Semiconductor test applications routinely contain strict requirements to make and maintain contact at pitches of 0.35mm and below. A pogo-pin solution designed to contact bare silicon with enough force to survive random vibrations in a burn-in chamber, while maintaining enough pointing accuracy to contact arrays containing thousands of contact points, allows for the test and validation of new silicon devices. These pins can range from a height of 10mm to as low as 1mm, giving design engineers a high degree of flexibility when connecting adjacent board assemblies, and are typically held in place with adjoining plastic insulators capable of withstanding temperatures between -50°C and +200°C.

military interconnects

A 4.5” x 0.25” board-to-board connector with 392 pins. Each pin can carry at least 6A of current with a signal loss rating of -1dB at 21.96GHz.

Increased Functionality in a Smaller Space  

There is no need to sacrifice functionality when trying to reduce the size of board-to-board connectors. Consider the 2.54mm-pitch pogo-pin-array connector in a 1” x 1” interconnection: Users can expect to have up to a 10 x 10 matrix of pins, assuming room for hardware is excluded. But if we consider that same one-inch-square interconnect with a matrix of miniaturized pins, the user can then have up to 961 pins in a 31 x 31 matrix, which is an increase of over 800%. 

military interconnects with 100 pins

A one-inch-square interconnect with 100 pins on a 2.54mm pitch (left) and a one-inch-square interconnect with 961 pins on a 0.8mm pitch (right).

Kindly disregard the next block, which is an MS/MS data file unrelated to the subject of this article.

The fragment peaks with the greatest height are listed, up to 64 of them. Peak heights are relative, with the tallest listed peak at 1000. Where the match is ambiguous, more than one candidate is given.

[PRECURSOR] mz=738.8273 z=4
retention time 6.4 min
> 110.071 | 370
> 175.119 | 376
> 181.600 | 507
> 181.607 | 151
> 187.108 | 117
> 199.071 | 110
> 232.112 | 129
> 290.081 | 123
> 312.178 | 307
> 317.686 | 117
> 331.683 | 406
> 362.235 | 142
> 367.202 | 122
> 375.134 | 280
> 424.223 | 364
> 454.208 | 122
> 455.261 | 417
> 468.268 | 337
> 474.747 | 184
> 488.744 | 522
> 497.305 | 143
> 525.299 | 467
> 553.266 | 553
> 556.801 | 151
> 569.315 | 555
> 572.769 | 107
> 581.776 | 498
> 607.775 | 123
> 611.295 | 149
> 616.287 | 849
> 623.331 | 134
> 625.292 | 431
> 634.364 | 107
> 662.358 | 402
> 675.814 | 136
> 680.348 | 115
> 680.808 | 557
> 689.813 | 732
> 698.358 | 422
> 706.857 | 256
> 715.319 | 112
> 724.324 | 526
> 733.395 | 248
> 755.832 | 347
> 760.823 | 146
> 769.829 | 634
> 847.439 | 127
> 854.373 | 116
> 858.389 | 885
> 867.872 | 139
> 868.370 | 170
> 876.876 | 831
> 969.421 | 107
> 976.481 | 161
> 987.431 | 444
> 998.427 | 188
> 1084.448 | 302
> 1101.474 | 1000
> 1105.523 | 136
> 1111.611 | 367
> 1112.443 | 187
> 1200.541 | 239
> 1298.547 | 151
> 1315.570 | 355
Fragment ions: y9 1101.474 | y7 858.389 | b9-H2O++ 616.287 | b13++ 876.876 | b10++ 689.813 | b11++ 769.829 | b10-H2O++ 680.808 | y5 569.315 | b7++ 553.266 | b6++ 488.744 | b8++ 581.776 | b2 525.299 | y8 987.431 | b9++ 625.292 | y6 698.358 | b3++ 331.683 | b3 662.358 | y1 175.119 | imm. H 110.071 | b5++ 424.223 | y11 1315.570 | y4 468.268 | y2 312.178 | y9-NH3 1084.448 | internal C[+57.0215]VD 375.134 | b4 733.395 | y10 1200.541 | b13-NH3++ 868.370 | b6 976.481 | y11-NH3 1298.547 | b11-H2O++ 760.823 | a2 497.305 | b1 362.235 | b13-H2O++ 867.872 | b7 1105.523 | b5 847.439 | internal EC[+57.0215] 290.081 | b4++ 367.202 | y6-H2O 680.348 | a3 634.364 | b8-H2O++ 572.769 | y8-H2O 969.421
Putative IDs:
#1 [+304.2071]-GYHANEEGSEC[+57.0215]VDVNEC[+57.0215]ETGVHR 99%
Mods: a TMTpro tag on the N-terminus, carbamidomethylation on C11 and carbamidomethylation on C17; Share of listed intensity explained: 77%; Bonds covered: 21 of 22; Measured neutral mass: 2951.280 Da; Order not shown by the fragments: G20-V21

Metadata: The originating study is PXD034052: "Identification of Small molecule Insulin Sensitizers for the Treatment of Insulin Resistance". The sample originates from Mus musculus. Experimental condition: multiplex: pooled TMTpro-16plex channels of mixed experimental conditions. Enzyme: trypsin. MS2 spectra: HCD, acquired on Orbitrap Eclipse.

Understanding Your Requirements 

To reduce the size of the pin and move to higher pin counts, the question of power and signal handling capabilities should always be addressed. We can’t simply reduce pitch and increase pin counts without considering the total current each pin will see and the expected signal/data transfer rate. The pins in the 0.8mm-pitch example above carry a maximum current rating of greater than six amps and exhibit signal loss of -1dB at 21.96GHz. At higher signal speeds, there are smaller interconnects; when in the proper insulator assembly, these create a nearly invisible interconnect. At a mere 1.00mm compressed height, the T033 H-Pin from Plastronics can deliver a maximum of 4.8A with a signal performance rating of -1dB at 50.1GHz. Though not all applications will require such an aggressive solution, the option for greater performance is always there.

military interconnects

The 1.26mm tall “T033” pin can carry 4.8A with a signal loss rating of -1dB at 50.1GHz.

Break from Tradition 

To summarize, the military connector segment faces new challenges as the need for cutting-edge technologies increases. To meet these challenges, avoid reusing older technologies to shoe-horn your current requirements into old ideas. Instead, look to experts from other industries that have the technologies to support next-generation electronics. Since the development of the first integrated circuit by Jack Kilby in 1958, the semiconductor industry has rapidly evolved. Companies that traditionally support the growth and development of the semiconductor industry stand ready to support customers looking to develop next-generation military interconnects. 

Visit Plastronics online.

Like this article? Check out our other Test Equipment, Connection Basics, and Board-to-Board articles, our Mil/Aero Market Page, and our 2020 and 2019 Article Archives.